The EIR for the Integrated Water Plan invoked “public health and safety” to justify the increased fossil fuel use of using desalination. We ask, “Are health and safety really at stake?” We are dubious when a strategy that would degrade the environment for future generations is presented as necessary for public health. Our conviction is that when there is an apparent conflict between the needs of the present and the needs of future generations, we need to take a closer look at how we define our present needs.
Just what is the effect on health and safety of a worst-case drought? The language of Water Department documents evokes a sense of emergency. The Water Shortage Contingency Plan (2009) categorizes five stages of drought severity. “Stage 3” is a drought event requiring system-wide peak-season curtailment of 25%. The Plan states, “A Stage 3 water shortage constitutes an emergency situation.” Yet in a Stage 3 drought, golf courses would get half of their normal year allocation.
If it were to occur now, the City claims that a worst-case drought would require peak season curtailment of 39% —or 46% depending on which City document you read. But those estimates have not taken into account the extraordinary drop in water demand from previous levels. According to the Integrated Water Plan (2003), water demand in 2010 was projected to be 4.8 billion gallons. Actual water demand, 3.6 billion gallons in 2008. It was lower than that in 2009 and 2010. Actual demand for 2008 was only 6.5% above 3.36 billion gallons that the Integrated Water Plan’s Table II-1 states is the amount the City can produce in a worst-year drought. This unanticipated level of conservation has resulted in Loch Lomond reservoir levels of over 90% at the end of the dry season in each of the last two years.
We are urging the Water Department to revise the Integrated Water Plan, and re-calculate its estimate of worst-case drought curtailments. This re-calculation is essential if the public is to be fully informed on the arguments regarding desalination.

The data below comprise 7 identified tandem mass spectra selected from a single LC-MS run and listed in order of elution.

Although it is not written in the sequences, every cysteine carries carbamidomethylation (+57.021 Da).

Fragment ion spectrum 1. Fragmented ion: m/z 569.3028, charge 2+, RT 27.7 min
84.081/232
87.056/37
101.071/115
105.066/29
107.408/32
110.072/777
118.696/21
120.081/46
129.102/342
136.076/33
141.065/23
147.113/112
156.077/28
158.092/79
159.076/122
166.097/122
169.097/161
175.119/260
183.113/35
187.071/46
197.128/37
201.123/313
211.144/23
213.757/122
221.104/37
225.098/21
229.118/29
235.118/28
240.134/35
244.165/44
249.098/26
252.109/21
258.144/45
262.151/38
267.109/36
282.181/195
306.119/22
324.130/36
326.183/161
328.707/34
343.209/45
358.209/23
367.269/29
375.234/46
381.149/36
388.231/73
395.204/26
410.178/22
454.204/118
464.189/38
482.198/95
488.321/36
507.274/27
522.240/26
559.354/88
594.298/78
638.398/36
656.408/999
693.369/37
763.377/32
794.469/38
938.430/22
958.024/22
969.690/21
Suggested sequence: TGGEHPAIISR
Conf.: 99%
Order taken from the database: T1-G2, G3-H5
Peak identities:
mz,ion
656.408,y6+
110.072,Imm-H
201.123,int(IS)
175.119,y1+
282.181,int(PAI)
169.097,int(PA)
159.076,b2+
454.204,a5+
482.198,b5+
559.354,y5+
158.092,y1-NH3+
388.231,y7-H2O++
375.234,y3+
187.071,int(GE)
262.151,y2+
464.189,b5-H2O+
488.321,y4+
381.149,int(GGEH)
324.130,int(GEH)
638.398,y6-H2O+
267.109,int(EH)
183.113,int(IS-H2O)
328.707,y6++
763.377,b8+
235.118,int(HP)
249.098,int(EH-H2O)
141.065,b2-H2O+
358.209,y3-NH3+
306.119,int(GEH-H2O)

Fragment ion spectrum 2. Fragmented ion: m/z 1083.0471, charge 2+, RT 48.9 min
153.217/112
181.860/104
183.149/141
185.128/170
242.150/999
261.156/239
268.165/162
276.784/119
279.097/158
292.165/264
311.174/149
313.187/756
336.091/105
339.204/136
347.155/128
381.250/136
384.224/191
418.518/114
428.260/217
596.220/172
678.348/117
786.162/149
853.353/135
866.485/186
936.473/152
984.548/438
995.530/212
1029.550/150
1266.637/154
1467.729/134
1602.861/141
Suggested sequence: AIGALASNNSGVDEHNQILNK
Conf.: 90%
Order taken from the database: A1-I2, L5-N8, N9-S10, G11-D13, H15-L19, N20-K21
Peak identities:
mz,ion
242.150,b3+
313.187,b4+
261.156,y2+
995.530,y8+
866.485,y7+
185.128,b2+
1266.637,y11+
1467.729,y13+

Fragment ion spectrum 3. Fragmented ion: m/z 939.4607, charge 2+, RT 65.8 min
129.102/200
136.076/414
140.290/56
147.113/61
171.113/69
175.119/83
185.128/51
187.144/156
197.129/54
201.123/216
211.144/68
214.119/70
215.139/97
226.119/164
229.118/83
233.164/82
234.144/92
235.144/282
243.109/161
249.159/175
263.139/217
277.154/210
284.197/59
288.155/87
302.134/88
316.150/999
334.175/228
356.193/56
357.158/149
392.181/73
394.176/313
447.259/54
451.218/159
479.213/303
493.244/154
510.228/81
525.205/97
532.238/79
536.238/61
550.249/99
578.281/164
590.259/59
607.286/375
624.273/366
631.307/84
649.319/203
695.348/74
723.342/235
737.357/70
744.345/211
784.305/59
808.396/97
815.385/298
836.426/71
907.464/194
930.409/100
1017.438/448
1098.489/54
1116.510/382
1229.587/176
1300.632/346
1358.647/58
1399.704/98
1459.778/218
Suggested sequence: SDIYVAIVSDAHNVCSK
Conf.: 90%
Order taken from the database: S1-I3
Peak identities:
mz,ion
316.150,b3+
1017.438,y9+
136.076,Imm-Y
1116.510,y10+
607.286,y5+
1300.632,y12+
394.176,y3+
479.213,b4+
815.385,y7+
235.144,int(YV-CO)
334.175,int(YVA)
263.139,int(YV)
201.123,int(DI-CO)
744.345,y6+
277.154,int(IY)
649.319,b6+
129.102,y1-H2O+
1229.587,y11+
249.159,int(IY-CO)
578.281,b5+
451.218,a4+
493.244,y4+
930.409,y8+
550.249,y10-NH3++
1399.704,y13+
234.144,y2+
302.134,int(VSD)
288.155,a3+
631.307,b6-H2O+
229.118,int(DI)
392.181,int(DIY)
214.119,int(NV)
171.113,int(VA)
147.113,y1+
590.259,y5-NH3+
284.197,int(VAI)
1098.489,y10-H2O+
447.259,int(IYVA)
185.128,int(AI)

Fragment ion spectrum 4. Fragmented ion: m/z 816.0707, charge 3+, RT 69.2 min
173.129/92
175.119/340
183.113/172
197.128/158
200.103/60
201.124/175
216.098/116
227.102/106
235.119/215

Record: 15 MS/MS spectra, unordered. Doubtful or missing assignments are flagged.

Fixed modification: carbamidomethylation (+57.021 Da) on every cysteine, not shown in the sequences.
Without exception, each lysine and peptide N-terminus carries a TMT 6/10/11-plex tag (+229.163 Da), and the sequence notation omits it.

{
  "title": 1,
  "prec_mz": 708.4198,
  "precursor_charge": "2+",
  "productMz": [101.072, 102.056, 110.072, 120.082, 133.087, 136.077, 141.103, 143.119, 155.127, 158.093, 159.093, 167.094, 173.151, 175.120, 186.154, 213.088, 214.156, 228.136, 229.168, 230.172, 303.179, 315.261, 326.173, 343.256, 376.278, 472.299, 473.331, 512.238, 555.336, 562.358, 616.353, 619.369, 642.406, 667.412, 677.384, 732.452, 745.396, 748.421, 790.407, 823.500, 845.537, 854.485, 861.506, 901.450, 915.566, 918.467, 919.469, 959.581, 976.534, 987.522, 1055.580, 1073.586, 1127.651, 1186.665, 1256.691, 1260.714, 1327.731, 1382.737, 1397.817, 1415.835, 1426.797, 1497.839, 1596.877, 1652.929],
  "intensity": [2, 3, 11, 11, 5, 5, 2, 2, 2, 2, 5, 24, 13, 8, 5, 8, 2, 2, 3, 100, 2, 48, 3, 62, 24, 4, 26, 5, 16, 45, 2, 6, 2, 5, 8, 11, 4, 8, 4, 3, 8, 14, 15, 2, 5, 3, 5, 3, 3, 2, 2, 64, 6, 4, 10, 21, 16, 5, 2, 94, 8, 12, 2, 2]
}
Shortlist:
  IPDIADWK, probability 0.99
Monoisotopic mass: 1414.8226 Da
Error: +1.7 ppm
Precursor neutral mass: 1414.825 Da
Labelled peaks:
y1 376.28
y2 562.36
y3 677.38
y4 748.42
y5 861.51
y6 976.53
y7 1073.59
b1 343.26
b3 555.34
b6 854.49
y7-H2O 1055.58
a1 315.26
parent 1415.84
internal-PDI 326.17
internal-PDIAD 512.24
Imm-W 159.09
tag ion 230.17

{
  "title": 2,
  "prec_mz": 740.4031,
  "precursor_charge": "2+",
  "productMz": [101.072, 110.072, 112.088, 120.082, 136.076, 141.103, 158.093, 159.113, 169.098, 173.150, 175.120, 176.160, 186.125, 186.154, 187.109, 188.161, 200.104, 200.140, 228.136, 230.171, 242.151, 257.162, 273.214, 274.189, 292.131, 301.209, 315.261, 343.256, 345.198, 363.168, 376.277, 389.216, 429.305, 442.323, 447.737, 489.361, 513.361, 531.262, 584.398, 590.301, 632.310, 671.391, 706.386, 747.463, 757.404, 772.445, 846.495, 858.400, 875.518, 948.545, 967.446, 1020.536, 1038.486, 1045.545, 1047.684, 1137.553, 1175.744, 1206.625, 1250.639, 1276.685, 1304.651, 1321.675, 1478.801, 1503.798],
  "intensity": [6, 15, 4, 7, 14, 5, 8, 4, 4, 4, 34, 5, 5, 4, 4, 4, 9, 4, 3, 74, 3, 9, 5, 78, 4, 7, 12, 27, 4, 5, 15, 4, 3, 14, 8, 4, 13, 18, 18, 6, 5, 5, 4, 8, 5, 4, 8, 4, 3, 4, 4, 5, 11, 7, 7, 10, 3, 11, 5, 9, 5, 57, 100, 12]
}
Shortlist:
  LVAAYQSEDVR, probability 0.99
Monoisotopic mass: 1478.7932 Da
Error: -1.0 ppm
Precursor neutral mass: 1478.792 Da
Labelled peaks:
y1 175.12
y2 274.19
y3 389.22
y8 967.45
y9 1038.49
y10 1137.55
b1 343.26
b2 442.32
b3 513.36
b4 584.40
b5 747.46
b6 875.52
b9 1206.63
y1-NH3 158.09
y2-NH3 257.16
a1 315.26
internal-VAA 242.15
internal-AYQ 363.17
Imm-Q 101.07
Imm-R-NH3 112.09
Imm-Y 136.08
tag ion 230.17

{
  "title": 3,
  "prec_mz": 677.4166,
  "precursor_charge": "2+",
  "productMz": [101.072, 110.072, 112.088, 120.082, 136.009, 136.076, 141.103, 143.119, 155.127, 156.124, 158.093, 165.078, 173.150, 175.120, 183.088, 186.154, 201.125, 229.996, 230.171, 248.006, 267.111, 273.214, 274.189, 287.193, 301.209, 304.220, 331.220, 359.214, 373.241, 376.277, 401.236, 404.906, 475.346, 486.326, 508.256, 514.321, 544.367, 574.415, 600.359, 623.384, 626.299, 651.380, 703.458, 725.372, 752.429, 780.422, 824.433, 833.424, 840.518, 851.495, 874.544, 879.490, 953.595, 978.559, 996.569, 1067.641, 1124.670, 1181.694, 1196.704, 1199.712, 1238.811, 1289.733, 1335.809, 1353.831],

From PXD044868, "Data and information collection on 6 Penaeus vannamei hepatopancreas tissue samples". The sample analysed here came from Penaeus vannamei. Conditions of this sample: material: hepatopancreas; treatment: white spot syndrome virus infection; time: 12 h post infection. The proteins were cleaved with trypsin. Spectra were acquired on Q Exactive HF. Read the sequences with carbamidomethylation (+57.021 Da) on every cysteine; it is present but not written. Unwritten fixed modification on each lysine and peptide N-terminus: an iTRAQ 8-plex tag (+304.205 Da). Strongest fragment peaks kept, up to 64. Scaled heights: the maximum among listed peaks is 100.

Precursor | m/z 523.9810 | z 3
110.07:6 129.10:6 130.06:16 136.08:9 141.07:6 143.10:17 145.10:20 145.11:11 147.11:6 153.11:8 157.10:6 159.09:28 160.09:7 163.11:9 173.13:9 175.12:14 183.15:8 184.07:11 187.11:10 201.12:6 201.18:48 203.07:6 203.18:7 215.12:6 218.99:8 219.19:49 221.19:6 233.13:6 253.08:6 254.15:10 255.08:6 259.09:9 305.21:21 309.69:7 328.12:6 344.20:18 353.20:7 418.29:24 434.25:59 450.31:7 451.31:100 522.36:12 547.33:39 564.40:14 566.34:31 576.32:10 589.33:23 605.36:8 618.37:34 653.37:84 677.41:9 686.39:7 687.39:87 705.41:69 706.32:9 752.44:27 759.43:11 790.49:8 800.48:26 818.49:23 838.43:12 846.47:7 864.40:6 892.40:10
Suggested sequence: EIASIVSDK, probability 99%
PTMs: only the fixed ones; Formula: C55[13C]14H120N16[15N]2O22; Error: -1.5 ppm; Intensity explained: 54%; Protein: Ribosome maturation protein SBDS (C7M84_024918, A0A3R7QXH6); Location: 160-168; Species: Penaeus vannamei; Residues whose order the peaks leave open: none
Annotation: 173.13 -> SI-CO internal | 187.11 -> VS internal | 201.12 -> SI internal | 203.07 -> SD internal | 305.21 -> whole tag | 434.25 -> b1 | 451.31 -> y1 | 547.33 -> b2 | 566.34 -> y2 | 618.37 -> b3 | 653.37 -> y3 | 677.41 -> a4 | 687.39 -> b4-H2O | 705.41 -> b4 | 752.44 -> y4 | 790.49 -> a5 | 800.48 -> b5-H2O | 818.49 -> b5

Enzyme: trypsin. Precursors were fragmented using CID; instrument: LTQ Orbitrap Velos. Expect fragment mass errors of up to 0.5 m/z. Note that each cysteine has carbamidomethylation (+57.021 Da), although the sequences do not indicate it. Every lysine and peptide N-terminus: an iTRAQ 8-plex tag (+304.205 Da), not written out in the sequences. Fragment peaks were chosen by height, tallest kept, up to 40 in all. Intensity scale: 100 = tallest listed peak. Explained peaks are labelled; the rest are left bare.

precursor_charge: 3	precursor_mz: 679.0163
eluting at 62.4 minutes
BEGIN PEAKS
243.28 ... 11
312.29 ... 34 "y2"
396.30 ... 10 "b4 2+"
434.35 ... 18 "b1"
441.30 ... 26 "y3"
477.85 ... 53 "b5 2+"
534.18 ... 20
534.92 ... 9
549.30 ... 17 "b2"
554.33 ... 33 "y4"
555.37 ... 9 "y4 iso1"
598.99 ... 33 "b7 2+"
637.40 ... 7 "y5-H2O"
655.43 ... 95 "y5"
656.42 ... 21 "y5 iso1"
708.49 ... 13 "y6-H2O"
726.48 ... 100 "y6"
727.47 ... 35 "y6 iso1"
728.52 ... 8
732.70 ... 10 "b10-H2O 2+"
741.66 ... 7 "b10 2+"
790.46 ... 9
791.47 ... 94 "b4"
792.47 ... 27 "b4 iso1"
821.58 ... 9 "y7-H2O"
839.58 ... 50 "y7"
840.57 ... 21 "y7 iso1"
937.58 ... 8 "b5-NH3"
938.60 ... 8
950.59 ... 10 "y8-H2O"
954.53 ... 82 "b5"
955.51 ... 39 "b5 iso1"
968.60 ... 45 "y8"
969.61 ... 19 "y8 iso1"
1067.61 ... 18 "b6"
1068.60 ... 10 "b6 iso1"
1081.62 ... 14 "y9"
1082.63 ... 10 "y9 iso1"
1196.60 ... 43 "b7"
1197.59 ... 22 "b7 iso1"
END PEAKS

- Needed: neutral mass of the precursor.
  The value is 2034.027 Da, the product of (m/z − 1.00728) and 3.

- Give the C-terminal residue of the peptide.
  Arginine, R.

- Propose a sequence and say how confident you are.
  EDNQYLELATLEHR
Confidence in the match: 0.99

What also needs to be clear to the public is that a worst-case drought has happened only once in the 89 years that records have been kept. According to the City, “Extreme drought is a statistically rare event”. All other drought events would require peak-season curtailments of under 20% (Integrated Water Plan Table II-4). The public has already shown their willingness to conserve in drought curtailments of under 20%. In fact, the study that the Water Department conducted in preparation for its Integrated Water Plan (2003) indicated that residential users were willing to cut back up to 25% in the event of drought. This means that the only drought for which the public indicated a need for a new water source is expected to happen once in several generations (IWP Table II-4 estimates it occuring once in 59 years).
The City has other options besides building a desal plant for a one in fifty-nine year event. The most immediate measure would be to promote an increase in summer conservation so that Loch Lomond Reservoir has a high level of water at the end of the dry season. The second immediate measure would be to require new development to result in no net increase in water demand. See Santa Cruz Drought Security. A third measure that is longer-term is to collaborate with neighboring districts on exchanging water, so that Santa Cruz would receive well water during droughts. See Regional Water Swap.